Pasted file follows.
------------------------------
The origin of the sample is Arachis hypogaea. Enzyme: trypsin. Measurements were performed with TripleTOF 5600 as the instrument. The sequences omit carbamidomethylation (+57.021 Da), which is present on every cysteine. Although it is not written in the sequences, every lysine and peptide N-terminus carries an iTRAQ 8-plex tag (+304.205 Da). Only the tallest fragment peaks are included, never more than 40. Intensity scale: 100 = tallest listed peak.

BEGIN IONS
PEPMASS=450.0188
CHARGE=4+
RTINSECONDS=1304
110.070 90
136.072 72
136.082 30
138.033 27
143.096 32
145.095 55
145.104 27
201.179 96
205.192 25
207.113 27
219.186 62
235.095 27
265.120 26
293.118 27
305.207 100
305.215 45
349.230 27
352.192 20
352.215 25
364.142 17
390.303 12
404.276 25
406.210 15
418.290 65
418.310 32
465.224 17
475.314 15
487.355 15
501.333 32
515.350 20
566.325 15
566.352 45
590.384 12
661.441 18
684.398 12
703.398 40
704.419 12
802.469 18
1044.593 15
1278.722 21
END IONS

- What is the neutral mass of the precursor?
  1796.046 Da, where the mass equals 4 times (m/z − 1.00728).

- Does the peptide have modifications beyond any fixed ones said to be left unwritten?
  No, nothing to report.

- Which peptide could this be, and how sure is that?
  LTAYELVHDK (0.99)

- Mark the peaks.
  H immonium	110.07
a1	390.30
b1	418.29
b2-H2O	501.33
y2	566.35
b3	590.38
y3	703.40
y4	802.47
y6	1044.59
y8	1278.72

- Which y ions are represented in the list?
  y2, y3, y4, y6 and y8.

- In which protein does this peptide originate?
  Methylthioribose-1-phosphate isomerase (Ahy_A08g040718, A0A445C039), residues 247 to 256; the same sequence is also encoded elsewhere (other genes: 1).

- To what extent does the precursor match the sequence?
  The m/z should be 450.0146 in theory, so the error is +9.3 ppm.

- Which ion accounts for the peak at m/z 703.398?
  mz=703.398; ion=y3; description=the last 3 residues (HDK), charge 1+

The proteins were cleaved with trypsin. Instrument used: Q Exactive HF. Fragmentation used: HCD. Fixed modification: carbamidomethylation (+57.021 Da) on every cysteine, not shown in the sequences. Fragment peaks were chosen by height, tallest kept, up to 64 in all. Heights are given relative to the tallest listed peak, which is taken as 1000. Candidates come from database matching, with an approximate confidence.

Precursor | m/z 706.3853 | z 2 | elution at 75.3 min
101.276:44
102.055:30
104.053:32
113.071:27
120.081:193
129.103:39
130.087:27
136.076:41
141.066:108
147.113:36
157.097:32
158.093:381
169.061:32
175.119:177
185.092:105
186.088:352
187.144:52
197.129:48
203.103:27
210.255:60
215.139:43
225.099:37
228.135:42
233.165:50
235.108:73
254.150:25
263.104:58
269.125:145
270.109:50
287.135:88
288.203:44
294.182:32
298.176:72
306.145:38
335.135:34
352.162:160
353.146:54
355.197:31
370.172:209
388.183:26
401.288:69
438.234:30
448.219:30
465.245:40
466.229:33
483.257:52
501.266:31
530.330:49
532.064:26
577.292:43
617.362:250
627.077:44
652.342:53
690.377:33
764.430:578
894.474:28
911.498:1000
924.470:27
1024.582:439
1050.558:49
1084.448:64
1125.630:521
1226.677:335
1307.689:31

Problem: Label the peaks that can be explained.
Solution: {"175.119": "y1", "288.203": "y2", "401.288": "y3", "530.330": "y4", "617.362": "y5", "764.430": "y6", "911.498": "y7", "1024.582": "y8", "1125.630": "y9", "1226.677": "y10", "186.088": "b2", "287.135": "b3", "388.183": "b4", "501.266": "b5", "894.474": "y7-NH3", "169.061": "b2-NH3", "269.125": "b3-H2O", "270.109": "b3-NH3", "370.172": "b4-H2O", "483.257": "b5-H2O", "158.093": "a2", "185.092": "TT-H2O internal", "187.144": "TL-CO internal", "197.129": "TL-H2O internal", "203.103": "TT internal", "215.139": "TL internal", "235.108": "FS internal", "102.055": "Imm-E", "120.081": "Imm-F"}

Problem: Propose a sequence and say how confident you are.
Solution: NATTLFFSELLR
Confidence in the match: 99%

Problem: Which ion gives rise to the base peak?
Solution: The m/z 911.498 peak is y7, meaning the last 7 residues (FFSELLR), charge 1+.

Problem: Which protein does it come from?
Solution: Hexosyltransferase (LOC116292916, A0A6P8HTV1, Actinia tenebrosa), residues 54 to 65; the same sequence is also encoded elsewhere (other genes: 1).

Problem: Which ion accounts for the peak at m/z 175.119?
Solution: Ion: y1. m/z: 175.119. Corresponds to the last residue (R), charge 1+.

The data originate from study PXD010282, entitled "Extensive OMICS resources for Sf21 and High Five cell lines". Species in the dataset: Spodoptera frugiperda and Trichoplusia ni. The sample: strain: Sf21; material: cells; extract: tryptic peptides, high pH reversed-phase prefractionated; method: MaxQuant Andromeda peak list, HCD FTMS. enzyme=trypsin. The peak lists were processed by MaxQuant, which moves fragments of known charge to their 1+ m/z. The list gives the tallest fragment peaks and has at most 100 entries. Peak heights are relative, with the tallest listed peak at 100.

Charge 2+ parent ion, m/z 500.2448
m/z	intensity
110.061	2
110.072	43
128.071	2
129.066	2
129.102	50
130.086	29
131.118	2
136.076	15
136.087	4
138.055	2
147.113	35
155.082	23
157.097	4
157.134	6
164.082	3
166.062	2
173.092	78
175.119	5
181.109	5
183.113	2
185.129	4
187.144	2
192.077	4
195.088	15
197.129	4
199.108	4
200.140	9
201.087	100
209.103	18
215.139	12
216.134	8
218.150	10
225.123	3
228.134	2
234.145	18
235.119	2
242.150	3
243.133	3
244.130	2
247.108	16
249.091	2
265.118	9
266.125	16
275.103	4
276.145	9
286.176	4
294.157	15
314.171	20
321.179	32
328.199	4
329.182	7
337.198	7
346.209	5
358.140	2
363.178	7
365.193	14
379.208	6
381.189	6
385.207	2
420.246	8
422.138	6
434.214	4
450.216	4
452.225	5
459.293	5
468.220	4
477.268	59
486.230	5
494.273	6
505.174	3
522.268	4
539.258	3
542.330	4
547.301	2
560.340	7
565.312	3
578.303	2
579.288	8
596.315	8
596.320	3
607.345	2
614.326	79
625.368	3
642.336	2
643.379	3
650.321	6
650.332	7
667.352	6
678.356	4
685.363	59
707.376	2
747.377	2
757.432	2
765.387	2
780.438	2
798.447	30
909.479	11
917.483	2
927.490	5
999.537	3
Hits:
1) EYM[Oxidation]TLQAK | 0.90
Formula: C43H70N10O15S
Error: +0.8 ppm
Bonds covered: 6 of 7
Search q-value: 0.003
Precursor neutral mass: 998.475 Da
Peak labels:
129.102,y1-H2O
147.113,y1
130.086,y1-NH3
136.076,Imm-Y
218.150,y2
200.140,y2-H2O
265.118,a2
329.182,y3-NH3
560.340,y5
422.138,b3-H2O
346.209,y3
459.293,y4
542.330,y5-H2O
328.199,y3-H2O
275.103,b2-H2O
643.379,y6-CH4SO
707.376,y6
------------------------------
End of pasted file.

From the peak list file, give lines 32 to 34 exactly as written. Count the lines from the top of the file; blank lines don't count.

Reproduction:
475.314 15
487.355 15
501.333 32